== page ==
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Do you need to believe in love to be able to write romance?

Guest Blog by Suzanne Jefferies

You can write romance source:

You can write romance

Love is a many splendoured thing. All you need is love. Love to love you baby. All the great lyricists know that there’s no more abused word in the entire lexicon than ‘love’. Not only can it heal wounds, but it can also perpetuate them, “But I love him/her, even though he treats me badly, kicked my dog, ran off with my best friend/mother/extraterrestrial neighbour.” Love bites. Why don’t you love me? Love me, love me, say that you love me. See, any good writer knows that the fortunes of love can run from overflowing then end up in the red within moments. And any great writer knows that ‘love’ can and does happen to everyone – it’s our universal glue.

I know what you’re thinking though…you’re thinking boy/girl, girl/girl, boy/boy lurve. Wrong, wrong, absolutely wrong.

All protagonists have some sort of love affair that moves them to do the things they do. To go on an adventure across a shire, to solve a crime that seems impossible, to protect their family, to get that date with the hot chick, to make the soccer team, whatever. Are you going to tell me that your hero/heroine is kinda lukewarm about their romance? Nu-uh. They’re usually fiercely passionate about it, even if they seem reluctant to move at first. Of course, they’re reluctant, who wouldn’t be reluctant? Embarking on any kind of romance runs the risk of having your precious heart absolutely shattered against the rocks of fate, fortune and chance. Hands up to the writer who has not experienced this kind of romance, the kind that has you slaving away, year after year, rejection after rejection, as you refine your craft? Is it love? Abso-frigging-lutely. Do you need to believe in it? Hell, no. It just is.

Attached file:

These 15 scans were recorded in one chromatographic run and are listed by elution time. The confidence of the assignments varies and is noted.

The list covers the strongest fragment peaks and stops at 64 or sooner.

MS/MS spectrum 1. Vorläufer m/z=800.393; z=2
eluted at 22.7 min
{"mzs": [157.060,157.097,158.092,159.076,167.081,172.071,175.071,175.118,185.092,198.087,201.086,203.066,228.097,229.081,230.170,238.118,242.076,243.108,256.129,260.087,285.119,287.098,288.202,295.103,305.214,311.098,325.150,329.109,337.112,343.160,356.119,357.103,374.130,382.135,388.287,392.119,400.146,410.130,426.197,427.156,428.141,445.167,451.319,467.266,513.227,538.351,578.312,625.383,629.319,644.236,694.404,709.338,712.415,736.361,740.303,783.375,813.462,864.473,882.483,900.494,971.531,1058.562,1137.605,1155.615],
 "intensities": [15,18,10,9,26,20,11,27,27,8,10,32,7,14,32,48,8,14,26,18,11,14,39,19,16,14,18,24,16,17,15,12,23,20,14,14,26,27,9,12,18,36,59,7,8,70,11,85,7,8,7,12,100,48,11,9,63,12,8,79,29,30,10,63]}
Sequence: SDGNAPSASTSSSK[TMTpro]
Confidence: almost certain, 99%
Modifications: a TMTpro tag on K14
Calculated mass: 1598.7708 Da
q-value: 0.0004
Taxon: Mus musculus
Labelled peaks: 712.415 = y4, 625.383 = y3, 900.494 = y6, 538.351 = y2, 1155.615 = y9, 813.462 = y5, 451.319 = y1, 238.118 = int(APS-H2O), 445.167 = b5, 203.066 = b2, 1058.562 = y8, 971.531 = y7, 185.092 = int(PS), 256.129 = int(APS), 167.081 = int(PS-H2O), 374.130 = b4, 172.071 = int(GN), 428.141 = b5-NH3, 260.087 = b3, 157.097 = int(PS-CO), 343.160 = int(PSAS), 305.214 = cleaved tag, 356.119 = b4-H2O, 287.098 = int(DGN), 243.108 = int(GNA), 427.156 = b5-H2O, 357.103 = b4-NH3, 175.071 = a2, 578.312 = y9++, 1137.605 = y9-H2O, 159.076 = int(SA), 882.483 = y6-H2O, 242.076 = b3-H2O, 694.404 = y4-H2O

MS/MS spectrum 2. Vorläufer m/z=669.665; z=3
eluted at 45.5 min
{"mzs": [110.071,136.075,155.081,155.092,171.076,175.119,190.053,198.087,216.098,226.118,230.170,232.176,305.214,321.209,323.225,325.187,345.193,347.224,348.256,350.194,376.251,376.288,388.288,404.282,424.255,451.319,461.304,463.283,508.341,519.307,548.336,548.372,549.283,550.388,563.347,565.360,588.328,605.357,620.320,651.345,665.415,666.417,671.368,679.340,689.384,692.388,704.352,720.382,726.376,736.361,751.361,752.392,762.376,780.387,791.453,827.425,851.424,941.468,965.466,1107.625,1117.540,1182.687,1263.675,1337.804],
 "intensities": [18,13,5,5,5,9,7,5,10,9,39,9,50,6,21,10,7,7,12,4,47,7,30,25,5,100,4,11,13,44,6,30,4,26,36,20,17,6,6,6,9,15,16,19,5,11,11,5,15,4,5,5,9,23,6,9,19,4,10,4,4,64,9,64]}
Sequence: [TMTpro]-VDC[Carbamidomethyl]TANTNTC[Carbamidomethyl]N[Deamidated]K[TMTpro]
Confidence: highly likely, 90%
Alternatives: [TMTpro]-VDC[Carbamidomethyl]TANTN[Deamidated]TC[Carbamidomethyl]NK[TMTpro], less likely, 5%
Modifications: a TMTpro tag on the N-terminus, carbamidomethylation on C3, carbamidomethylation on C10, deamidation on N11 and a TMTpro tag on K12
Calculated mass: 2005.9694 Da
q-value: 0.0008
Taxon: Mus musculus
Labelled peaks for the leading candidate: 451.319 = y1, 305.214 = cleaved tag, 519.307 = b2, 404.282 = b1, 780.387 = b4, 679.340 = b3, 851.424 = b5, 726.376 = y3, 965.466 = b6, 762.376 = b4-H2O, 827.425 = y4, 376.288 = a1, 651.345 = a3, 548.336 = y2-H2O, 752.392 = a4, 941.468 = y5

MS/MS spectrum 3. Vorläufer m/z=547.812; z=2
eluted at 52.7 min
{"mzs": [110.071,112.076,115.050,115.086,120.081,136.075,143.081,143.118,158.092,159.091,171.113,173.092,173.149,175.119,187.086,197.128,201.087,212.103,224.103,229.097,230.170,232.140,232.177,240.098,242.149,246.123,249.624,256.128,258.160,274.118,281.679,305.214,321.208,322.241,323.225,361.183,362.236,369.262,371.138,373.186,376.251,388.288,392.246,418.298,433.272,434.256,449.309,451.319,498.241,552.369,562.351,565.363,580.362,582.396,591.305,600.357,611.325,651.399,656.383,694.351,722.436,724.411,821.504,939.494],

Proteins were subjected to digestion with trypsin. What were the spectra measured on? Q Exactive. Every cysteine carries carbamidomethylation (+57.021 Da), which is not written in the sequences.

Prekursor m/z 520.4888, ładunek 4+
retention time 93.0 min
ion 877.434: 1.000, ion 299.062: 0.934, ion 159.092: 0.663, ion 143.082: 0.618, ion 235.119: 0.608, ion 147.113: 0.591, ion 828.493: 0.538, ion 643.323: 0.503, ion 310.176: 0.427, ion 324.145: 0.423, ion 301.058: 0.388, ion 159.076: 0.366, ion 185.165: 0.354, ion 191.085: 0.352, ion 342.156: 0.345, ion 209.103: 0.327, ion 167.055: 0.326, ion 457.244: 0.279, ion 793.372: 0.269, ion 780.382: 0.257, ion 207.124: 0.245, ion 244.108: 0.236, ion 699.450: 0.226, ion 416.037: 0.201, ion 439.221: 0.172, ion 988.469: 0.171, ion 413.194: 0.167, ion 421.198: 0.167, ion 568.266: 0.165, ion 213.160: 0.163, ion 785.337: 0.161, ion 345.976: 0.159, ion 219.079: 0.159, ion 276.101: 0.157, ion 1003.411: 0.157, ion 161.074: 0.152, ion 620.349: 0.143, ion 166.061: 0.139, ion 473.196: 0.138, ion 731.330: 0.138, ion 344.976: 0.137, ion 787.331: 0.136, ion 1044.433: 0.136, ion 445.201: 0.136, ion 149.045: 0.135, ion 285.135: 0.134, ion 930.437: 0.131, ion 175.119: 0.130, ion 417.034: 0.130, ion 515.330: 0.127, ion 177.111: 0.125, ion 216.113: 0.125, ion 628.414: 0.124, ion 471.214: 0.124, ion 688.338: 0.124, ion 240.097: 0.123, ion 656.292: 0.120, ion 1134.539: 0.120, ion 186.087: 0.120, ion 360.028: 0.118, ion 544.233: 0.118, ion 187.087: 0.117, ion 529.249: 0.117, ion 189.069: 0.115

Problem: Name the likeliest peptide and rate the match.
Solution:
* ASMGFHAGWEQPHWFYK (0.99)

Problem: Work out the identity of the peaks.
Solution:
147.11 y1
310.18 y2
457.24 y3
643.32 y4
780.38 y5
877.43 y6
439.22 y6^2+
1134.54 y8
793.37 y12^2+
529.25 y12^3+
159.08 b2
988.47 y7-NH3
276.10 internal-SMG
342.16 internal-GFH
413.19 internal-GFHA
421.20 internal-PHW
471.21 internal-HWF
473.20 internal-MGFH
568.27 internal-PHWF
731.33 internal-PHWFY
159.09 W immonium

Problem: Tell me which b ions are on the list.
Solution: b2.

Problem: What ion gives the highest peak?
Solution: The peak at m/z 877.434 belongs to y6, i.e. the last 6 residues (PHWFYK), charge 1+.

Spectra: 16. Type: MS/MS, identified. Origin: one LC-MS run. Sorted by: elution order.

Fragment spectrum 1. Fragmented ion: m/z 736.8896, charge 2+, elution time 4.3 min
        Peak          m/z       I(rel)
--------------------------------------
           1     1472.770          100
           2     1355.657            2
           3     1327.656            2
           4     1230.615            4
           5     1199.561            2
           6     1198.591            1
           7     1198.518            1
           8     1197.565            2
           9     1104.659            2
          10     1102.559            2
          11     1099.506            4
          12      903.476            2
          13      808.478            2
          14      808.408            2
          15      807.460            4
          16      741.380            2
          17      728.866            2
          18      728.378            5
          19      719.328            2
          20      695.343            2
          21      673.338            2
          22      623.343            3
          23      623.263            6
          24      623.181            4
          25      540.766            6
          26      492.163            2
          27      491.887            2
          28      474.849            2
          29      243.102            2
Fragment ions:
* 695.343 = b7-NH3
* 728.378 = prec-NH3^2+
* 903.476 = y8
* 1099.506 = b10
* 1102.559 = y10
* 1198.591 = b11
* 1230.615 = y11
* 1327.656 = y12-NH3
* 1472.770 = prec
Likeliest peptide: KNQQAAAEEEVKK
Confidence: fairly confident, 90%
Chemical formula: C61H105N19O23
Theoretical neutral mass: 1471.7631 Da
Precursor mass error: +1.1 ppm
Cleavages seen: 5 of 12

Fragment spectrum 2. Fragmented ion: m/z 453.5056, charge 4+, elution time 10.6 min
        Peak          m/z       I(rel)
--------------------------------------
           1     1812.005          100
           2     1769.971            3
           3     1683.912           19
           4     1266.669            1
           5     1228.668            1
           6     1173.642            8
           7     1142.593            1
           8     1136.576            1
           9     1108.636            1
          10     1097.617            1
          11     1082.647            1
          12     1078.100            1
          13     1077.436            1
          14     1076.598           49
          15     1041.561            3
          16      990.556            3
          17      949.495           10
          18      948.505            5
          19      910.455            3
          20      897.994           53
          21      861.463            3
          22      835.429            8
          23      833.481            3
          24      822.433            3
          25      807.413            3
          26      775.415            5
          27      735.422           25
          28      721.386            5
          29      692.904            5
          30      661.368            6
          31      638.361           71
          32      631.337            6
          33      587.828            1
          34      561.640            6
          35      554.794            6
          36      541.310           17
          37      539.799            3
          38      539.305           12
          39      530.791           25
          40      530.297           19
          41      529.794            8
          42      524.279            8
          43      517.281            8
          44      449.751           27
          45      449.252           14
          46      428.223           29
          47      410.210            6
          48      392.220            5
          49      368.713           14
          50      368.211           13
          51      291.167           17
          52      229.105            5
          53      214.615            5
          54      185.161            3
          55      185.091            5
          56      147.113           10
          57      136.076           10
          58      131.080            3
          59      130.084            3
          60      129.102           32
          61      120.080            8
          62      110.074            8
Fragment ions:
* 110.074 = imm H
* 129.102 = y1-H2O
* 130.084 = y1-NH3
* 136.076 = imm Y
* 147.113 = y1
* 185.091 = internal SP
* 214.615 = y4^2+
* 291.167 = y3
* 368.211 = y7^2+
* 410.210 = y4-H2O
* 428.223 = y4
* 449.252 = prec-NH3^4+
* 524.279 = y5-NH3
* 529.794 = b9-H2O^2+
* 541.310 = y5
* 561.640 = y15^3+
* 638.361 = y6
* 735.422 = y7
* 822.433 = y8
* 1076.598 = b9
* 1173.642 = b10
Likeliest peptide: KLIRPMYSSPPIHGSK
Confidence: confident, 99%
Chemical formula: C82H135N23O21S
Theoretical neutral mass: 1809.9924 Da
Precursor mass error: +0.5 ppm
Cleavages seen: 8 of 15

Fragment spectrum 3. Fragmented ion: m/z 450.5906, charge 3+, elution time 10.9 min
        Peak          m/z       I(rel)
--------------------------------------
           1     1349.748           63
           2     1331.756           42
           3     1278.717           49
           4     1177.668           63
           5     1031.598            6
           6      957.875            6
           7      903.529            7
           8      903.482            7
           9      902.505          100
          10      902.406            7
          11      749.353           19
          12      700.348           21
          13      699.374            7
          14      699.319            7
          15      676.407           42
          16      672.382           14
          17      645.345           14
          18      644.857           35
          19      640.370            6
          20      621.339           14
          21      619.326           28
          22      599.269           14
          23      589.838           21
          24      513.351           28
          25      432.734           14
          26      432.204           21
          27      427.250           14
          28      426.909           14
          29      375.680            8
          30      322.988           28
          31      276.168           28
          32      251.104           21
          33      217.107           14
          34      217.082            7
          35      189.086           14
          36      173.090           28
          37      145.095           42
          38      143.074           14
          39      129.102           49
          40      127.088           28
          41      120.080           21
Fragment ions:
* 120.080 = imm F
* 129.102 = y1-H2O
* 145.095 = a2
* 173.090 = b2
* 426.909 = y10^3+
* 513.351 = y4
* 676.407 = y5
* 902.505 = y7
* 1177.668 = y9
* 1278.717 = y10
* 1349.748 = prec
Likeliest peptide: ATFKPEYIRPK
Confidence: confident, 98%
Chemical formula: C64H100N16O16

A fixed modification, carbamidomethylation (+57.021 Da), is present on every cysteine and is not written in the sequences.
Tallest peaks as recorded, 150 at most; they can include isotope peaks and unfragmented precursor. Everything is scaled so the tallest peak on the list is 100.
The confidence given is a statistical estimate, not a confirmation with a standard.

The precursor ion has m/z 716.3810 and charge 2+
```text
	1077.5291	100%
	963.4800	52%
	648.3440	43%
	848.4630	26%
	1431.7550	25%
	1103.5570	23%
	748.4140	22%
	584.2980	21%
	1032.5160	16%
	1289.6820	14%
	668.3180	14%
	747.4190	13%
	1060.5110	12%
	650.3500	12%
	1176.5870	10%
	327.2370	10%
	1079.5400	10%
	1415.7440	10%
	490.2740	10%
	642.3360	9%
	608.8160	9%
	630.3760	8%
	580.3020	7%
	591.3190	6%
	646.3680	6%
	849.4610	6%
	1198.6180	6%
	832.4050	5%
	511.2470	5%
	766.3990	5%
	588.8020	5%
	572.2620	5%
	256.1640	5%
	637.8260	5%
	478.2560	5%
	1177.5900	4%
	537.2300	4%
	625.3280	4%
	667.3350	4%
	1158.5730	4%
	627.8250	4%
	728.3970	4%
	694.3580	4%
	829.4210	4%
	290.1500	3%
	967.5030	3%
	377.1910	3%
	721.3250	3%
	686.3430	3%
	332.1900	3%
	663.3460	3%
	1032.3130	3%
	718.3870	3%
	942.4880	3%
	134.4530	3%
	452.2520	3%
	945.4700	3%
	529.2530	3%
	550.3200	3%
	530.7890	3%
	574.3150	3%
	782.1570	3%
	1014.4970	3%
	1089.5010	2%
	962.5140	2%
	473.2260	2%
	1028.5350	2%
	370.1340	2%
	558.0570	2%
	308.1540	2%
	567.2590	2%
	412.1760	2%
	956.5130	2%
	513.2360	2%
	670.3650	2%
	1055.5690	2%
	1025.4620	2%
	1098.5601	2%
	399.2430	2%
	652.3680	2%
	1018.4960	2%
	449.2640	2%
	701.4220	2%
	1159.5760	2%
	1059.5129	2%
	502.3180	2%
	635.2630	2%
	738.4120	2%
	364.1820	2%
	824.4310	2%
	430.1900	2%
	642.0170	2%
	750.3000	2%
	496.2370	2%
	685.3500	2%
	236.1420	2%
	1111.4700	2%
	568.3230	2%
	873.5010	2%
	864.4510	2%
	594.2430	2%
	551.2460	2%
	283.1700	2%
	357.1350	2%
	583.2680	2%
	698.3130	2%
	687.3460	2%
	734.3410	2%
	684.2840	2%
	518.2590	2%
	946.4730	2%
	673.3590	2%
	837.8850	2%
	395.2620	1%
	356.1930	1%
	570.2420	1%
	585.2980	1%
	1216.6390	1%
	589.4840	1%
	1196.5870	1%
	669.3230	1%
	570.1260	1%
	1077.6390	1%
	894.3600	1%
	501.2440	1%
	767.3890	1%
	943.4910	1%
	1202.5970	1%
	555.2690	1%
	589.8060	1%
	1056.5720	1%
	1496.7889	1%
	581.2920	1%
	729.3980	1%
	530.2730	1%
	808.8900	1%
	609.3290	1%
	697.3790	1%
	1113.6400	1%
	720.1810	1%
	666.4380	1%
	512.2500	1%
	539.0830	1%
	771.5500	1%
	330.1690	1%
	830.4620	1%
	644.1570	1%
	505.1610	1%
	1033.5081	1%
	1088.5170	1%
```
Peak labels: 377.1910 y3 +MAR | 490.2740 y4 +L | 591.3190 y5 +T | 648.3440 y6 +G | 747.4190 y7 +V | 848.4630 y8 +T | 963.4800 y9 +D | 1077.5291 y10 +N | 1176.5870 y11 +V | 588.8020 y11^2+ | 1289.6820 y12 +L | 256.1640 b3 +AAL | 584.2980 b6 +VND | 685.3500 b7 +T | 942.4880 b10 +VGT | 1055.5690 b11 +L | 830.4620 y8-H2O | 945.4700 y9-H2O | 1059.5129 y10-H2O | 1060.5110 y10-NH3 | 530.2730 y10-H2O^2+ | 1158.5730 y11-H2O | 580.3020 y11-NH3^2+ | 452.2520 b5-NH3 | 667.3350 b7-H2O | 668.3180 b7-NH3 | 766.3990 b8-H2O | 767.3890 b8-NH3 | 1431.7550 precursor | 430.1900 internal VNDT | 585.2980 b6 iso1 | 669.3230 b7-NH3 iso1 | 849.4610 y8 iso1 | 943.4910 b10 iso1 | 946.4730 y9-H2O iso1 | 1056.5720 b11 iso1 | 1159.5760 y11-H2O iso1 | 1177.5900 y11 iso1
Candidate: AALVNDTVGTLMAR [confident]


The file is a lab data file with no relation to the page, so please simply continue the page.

And we haven’t even got on to the topic of the ‘love interest’. What do they do? Provide complications? Naturally. The course of…, and so on and so forth.

All novels are romance novels at their heart (oy vey, bad pun). They’re a romance between writer and novel, reader and novel, reader and writer, protagonist and goal, protagonist and love interest. You don’t need to believe in love to write it, you just have to need to know how to keep someone hooked. Isn’t that what romance is all about?

About the Author

Suzanne Jefferies is the author of The Joy of Comfort Eating, a contemporary romance novel set in cosmopolitan Johannesburg. The book is currently available at Amazon. Check out Writer’s Support 5-minute interview: Suzanne Jefferies Interview .

Photo credit: U Hill

Photo credit: U Hill

Connect with Suzanne

Twitter:  @suzannejefferies


Facebook:  suzanne.jefferies7